I fell under the spell of Tessa Kiros with her theatrical take on Venezia (Andrews McMeel, 2008, in the U.S).
I could not wait to receive her newest food and travel adventure, Food from Many Greek Kitchens (also Andrews McMeel in the U.S, June 2011)
Don't expect a touristy take on Greece.
Tessa serves us Greece of the common man and woman, rugged at times, simple and flavorful.
Why not start with some street food?
Here's her Bread Rings Recipe:
KOULOURIA, SESAME BREAD RINGS
1 ounce fresh yeast, or 1 tablespoon active dry yeast
pinch of sugar
6 cups bread flour
1 teaspoon salt
cup olive oil
3 teaspoons bread flour
3 tablespoons water
1 cup sesame seeds
Koulouri means 'coil' in Greece.
I adore these for breakfast. Or with tarama or tirokafteri later on. They sometimes differ in size but generally are round, a bit flattened and slightly irregular in shape. These are sold on the streets by koulourades. The nice thing is that when you get them in a package, many sesame seeds fall to the bottom, then you can pour them out and eat them off your hand.
Crumble the fresh yeast or sprinkle the dried into a bowl. Add the sugar, 10½ ounces lukewarm water and a handful of flour. Whisk to smooth any lumps. Leave until it starts to activate and bubble, about 10 minutes. Add the rest of the flour, the salt and oil and mix with a wooden spoon until a loose dough forms. Knead on a lightly floured surface for 7 to 8 minutes or until the dough is smooth and spongy. Wipe out the bowl with an oiled paper towel and put the dough in. Cover with plastic wrap, then a dish cloth, and leave in a warm spot for about 2 hours, until puffed and doubled in size.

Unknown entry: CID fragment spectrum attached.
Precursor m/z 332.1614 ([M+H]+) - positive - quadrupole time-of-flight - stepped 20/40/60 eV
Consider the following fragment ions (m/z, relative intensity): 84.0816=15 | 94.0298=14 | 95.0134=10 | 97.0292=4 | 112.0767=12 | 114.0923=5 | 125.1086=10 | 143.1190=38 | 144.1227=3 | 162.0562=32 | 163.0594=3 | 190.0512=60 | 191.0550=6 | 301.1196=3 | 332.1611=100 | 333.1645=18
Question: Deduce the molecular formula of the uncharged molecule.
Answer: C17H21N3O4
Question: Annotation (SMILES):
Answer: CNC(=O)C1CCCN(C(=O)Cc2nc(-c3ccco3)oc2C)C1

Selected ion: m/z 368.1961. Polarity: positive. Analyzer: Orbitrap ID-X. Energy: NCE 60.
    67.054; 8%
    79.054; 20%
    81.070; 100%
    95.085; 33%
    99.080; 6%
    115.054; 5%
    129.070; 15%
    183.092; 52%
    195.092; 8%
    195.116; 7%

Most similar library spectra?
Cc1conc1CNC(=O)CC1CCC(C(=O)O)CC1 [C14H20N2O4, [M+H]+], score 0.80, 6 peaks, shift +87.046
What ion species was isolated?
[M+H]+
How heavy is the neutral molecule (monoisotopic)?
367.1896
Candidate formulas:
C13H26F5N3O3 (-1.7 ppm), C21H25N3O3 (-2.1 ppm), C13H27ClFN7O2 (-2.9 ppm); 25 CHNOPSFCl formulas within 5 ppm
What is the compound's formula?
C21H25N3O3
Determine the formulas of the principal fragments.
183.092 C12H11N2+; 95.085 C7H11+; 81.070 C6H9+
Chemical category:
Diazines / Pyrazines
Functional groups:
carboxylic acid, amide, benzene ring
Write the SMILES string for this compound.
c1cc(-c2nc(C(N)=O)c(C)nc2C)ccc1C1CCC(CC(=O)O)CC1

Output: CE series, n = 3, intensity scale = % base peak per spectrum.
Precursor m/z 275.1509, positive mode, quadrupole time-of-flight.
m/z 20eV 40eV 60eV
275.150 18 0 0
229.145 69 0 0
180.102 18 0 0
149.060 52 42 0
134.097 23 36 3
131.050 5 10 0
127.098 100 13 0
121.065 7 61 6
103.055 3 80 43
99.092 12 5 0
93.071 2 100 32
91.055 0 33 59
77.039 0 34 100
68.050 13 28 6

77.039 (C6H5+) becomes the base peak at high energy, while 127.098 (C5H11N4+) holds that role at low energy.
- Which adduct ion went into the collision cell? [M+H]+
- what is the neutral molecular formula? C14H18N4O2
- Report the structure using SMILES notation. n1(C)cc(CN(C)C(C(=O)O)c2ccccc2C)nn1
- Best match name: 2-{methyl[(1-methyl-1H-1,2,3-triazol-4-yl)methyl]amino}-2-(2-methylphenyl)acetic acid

Preheat the oven to 400°and line 2 baking sheets with parchment paper. For the flour paste, mix the flour and water in a bowl until smooth. Knead the dough briefly, then divide it into equal parts. Roll, stretch and coax each piece into a thin rope about 16 inches long. Make the first 6 and while baking, prepare the next batch. Brush each rope lightly with the paste, and sprinkle sesame seeds all over, then roll through the seeds that have dropped on your work surface so that they’re covered all over. Turn each rope on itself, forming a ring, pressing the ends together to seal. Place on the baking sheets and bake for 20 minutes or until golden. Sesame seeds that have fallen onto the trays can be used elsewhere.
(* Recipe from Food From Many Greek Kitchens by Tessa Kiros/Andrews McMeel Publishing, Reproduced by permission of U.S publisher, Andrews McMeel, all rights reserved)